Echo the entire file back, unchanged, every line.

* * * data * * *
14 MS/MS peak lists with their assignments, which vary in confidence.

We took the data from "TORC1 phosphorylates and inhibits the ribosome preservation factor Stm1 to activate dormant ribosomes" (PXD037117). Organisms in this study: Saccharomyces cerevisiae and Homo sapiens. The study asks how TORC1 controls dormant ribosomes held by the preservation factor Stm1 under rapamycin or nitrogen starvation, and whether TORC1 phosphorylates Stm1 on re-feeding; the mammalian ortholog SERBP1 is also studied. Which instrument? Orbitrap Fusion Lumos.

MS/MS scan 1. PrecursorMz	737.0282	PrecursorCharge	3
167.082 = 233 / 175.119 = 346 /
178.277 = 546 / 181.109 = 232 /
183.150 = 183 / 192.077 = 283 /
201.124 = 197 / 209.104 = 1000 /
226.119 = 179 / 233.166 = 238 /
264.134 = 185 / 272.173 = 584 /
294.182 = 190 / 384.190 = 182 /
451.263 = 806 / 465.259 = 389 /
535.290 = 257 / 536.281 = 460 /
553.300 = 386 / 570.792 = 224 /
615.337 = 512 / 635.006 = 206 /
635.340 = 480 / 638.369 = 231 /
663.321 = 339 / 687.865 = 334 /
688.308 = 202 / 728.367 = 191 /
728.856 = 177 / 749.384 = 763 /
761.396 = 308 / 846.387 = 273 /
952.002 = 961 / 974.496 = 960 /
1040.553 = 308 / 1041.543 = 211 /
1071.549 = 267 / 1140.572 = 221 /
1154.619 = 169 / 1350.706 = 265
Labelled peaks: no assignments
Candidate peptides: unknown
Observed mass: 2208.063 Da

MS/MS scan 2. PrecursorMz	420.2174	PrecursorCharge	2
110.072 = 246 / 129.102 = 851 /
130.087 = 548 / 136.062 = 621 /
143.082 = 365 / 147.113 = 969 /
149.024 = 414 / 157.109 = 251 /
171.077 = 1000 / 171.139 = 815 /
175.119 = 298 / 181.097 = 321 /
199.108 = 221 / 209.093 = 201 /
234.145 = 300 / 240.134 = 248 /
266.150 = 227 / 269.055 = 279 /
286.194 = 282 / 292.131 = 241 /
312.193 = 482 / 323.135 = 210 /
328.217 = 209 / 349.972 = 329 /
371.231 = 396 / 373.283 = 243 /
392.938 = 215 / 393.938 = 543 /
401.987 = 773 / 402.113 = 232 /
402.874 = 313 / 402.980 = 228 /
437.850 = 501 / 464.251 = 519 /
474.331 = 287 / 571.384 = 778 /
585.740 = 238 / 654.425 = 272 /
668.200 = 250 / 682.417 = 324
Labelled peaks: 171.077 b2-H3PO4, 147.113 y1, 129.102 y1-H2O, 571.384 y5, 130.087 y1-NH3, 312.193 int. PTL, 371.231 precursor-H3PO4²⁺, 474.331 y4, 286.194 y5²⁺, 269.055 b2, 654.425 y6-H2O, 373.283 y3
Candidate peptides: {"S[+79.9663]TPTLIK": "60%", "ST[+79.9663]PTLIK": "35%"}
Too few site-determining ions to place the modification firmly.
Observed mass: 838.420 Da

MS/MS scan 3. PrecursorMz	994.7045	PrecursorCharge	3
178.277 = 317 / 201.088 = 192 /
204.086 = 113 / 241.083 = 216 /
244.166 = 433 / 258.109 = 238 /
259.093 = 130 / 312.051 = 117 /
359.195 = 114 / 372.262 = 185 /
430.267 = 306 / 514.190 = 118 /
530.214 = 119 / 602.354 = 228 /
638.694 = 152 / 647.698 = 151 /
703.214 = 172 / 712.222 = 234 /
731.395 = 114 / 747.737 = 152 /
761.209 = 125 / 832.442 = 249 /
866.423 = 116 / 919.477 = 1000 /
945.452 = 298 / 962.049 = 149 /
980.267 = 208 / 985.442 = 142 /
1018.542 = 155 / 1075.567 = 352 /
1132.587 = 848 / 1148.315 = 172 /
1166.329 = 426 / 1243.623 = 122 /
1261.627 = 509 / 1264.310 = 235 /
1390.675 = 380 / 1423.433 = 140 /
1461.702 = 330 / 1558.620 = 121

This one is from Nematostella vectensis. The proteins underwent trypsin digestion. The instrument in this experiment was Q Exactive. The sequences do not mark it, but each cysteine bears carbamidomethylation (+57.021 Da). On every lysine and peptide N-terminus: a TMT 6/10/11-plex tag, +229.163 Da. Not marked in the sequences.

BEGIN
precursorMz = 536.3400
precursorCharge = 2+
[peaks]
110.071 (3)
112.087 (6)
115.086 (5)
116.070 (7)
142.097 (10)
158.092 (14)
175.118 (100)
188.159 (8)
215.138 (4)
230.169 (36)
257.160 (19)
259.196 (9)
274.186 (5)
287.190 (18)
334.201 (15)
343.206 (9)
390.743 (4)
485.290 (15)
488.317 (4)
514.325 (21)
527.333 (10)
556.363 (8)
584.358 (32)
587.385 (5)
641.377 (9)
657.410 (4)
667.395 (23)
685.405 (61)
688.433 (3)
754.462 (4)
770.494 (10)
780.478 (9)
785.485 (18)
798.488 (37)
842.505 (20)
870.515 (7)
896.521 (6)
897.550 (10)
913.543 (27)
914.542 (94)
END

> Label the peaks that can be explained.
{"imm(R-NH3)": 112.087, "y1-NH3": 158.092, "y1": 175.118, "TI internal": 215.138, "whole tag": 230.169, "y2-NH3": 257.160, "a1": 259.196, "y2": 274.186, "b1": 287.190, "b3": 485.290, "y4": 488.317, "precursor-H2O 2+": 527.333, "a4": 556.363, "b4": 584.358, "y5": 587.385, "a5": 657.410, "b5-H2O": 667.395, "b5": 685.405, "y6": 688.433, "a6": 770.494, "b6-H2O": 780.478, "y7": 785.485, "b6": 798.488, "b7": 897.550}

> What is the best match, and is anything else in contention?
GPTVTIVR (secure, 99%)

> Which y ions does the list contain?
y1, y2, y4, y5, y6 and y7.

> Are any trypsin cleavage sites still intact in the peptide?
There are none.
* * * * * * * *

14 MS/MS peak lists with their assignments, which vary in confidence.

We took the data from "TORC1 phosphorylates and inhibits the ribosome preservation factor Stm1 to activate dormant ribosomes" (PXD037117). Organisms in this study: Saccharomyces cerevisiae and Homo sapiens. The study asks how TORC1 controls dormant ribosomes held by the preservation factor Stm1 under rapamycin or nitrogen starvation, and whether TORC1 phosphorylates Stm1 on re-feeding; the mammalian ortholog SERBP1 is also studied. Which instrument? Orbitrap Fusion Lumos.

MS/MS scan 1. PrecursorMz	737.0282	PrecursorCharge	3
167.082 = 233 / 175.119 = 346 /
178.277 = 546 / 181.109 = 232 /
183.150 = 183 / 192.077 = 283 /
201.124 = 197 / 209.104 = 1000 /
226.119 = 179 / 233.166 = 238 /
264.134 = 185 / 272.173 = 584 /
294.182 = 190 / 384.190 = 182 /
451.263 = 806 / 465.259 = 389 /
535.290 = 257 / 536.281 = 460 /
553.300 = 386 / 570.792 = 224 /
615.337 = 512 / 635.006 = 206 /
635.340 = 480 / 638.369 = 231 /
663.321 = 339 / 687.865 = 334 /
688.308 = 202 / 728.367 = 191 /
728.856 = 177 / 749.384 = 763 /
761.396 = 308 / 846.387 = 273 /
952.002 = 961 / 974.496 = 960 /
1040.553 = 308 / 1041.543 = 211 /
1071.549 = 267 / 1140.572 = 221 /
1154.619 = 169 / 1350.706 = 265
Labelled peaks: no assignments
Candidate peptides: unknown
Observed mass: 2208.063 Da

MS/MS scan 2. PrecursorMz	420.2174	PrecursorCharge	2
110.072 = 246 / 129.102 = 851 /
130.087 = 548 / 136.062 = 621 /
143.082 = 365 / 147.113 = 969 /
149.024 = 414 / 157.109 = 251 /
171.077 = 1000 / 171.139 = 815 /
175.119 = 298 / 181.097 = 321 /
199.108 = 221 / 209.093 = 201 /
234.145 = 300 / 240.134 = 248 /
266.150 = 227 / 269.055 = 279 /
286.194 = 282 / 292.131 = 241 /
312.193 = 482 / 323.135 = 210 /
328.217 = 209 / 349.972 = 329 /
371.231 = 396 / 373.283 = 243 /
392.938 = 215 / 393.938 = 543 /
401.987 = 773 / 402.113 = 232 /
402.874 = 313 / 402.980 = 228 /
437.850 = 501 / 464.251 = 519 /
474.331 = 287 / 571.384 = 778 /
585.740 = 238 / 654.425 = 272 /
668.200 = 250 / 682.417 = 324
Labelled peaks: 171.077 b2-H3PO4, 147.113 y1, 129.102 y1-H2O, 571.384 y5, 130.087 y1-NH3, 312.193 int. PTL, 371.231 precursor-H3PO4²⁺, 474.331 y4, 286.194 y5²⁺, 269.055 b2, 654.425 y6-H2O, 373.283 y3
Candidate peptides: {"S[+79.9663]TPTLIK": "60%", "ST[+79.9663]PTLIK": "35%"}
Too few site-determining ions to place the modification firmly.
Observed mass: 838.420 Da

MS/MS scan 3. PrecursorMz	994.7045	PrecursorCharge	3
178.277 = 317 / 201.088 = 192 /
204.086 = 113 / 241.083 = 216 /
244.166 = 433 / 258.109 = 238 /
259.093 = 130 / 312.051 = 117 /
359.195 = 114 / 372.262 = 185 /
430.267 = 306 / 514.190 = 118 /
530.214 = 119 / 602.354 = 228 /
638.694 = 152 / 647.698 = 151 /
703.214 = 172 / 712.222 = 234 /
731.395 = 114 / 747.737 = 152 /
761.209 = 125 / 832.442 = 249 /
866.423 = 116 / 919.477 = 1000 /
945.452 = 298 / 962.049 = 149 /
980.267 = 208 / 985.442 = 142 /
1018.542 = 155 / 1075.567 = 352 /
1132.587 = 848 / 1148.315 = 172 /
1166.329 = 426 / 1243.623 = 122 /
1261.627 = 509 / 1264.310 = 235 /
1390.675 = 380 / 1423.433 = 140 /
1461.702 = 330 / 1558.620 = 121

This one is from Nematostella vectensis. The proteins underwent trypsin digestion. The instrument in this experiment was Q Exactive. The sequences do not mark it, but each cysteine bears carbamidomethylation (+57.021 Da). On every lysine and peptide N-terminus: a TMT 6/10/11-plex tag, +229.163 Da. Not marked in the sequences.

BEGIN
precursorMz = 536.3400
precursorCharge = 2+
[peaks]
110.071 (3)
112.087 (6)
115.086 (5)
116.070 (7)
142.097 (10)
158.092 (14)
175.118 (100)
188.159 (8)
215.138 (4)
230.169 (36)
257.160 (19)
259.196 (9)
274.186 (5)
287.190 (18)
334.201 (15)
343.206 (9)
390.743 (4)
485.290 (15)
488.317 (4)
514.325 (21)
527.333 (10)
556.363 (8)
584.358 (32)
587.385 (5)
641.377 (9)
657.410 (4)
667.395 (23)
685.405 (61)
688.433 (3)
754.462 (4)
770.494 (10)
780.478 (9)
785.485 (18)
798.488 (37)
842.505 (20)
870.515 (7)
896.521 (6)
897.550 (10)
913.543 (27)
914.542 (94)
END

> Label the peaks that can be explained.
{"imm(R-NH3)": 112.087, "y1-NH3": 158.092, "y1": 175.118, "TI internal": 215.138, "whole tag": 230.169, "y2-NH3": 257.160, "a1": 259.196, "y2": 274.186, "b1": 287.190, "b3": 485.290, "y4": 488.317, "precursor-H2O 2+": 527.333, "a4": 556.363, "b4": 584.358, "y5": 587.385, "a5": 657.410, "b5-H2O": 667.395, "b5": 685.405, "y6": 688.433, "a6": 770.494, "b6-H2O": 780.478, "y7": 785.485, "b6": 798.488, "b7": 897.550}

> What is the best match, and is anything else in contention?
GPTVTIVR (secure, 99%)

> Which y ions does the list contain?
y1, y2, y4, y5, y6 and y7.

> Are any trypsin cleavage sites still intact in the peptide?
There are none.